3.In support of his case, the Plaintiff filed the following evidence;i.His own witness statement.ii.Copy of title deed for the suit land dated 19/10/1996.iii.Copy of letter dated 19th May, 2014 saying that the Plaintiff did not exchange the suit land for any other land.iv.Copies of letters to all the other Defendants similar to number (iii) above.v.Copy of statement by the Plaintiff to the police dated 4/5/2017.vi.Copy of statement recorded by Sirkoit Lesalon.
4.The first Defendant filed a memorandum of appearance on 9th December, 2019 through counsel on record but did not file a defence.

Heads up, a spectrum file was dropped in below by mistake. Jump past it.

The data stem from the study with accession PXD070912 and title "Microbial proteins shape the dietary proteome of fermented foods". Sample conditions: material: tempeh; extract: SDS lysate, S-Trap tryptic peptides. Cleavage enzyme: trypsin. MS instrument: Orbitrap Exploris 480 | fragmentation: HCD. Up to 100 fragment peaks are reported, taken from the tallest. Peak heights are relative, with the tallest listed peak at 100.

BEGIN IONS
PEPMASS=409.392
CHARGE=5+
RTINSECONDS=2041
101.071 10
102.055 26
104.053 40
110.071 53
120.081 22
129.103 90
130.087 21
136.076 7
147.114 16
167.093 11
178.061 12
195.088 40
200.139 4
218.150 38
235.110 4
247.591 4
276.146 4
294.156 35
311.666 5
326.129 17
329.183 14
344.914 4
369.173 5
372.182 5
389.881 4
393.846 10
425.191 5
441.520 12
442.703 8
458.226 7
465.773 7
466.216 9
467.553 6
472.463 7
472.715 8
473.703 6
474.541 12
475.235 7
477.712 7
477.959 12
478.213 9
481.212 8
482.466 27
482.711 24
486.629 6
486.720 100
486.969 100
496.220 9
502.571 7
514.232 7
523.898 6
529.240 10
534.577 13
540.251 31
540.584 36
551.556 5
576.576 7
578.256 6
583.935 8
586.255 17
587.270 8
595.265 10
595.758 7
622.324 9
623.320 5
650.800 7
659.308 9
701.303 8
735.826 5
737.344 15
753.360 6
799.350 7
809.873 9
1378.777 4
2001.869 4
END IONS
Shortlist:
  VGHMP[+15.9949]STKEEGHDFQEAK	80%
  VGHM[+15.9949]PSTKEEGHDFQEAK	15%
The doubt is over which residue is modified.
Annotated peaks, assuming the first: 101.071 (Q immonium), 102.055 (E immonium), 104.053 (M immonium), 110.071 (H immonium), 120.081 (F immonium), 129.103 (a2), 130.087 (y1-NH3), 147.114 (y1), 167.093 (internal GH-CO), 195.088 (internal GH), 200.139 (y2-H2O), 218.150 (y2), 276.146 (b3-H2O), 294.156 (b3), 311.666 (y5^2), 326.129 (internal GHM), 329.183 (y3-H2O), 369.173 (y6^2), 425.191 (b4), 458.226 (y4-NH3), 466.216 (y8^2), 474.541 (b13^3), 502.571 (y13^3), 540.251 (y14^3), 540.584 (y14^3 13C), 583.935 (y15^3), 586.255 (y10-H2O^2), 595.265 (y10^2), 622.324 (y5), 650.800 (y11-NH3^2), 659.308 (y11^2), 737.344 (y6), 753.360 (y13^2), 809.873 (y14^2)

5.The third Defendant, through counsel on record filed a defence and counterclaim on 19th December, 2019. His defence is that on 19/2/2007 he bought a parcel of land and the agreement for sale was witnessed by the Plaintiff who also acknowledged receipt of payments. He says that the Plaintiff has not proved fraud and prays for the dismissal of his suit.In the counterclaim, the third Defendant avers that at the time he occupied part of the suit land, it is the Plaintiff who led the surveyor in identifying the beacons. He says that he is an innocent purchaser for value and the three (3) acres that he purchased should be transferred to him.It is also the third Defendants case that there is a parallel suit which is Kajiado, Chief Magistrates ELC No. 152/2018 between all the other parties in this case except the first Defendant. He concludes by seeking the following reliefs.(i)A declaration that the suit parcel was properly bought by him.(ii)An order of transfer of suit land to him.(iii)In the alternative, a refund by the Plaintiff of the market price of the land bought including the value of the developments and the investments.(iv)A permanent injunction restraining the Plaintiff, his servants, agents, employees, assigns or representatives from entering, selling, leasing, collecting rent, charging or in any other way dealing with the suit property or otherwise interfering with the suit property in any manner whatsoever.(v)Costs of the suit with interest at Court rates.